Actuarial Science Careers
According to the Bureau of Labor Statistics, employment of actuaries is expected to increase by 21 percent over the period 2008-2018, which is much faster than the average for all occupations. While employment in the insurance industry – the largest employer of actuaries – will experience some growth, greater job growth will occur in other industries, such as financial services and consulting.
Graduates from the Department of Mathematics and Computer Science have gone on to actuarial careers at such major employers as Liberty Mutual, Ohio National Financial Services, and Cincinnati Life Insurance.
Skills in the actuarial sciences are documented through a series of professional actuarial exams. While the field itself splits broadly into the areas of casualty insurance and life insurance, the first two exams are common to the entire field. Upon successful completion of the program, students will have:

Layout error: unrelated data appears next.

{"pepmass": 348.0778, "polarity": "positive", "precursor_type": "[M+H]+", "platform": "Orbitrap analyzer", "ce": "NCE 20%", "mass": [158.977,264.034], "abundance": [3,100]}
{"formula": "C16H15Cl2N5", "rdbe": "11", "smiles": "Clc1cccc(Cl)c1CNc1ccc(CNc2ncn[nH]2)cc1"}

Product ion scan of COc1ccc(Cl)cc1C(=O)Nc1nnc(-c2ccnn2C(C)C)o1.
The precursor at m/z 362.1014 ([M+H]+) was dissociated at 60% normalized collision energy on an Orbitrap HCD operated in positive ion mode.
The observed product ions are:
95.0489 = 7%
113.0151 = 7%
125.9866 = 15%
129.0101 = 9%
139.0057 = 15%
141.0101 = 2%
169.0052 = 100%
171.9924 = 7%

Studied the foundational content of the field, including material that prepared them for the first two actuarial exams (exams P and FM).
Accumulated Validation by Educational Experience (VEE) credits for Applied Statistical Methods (MATH 256 and MATH 257), Economics (ECON 200 and ECON 201) and Corporate Finance (FINC 300).
Taken courses that begin their preparation for the third actuarial exam.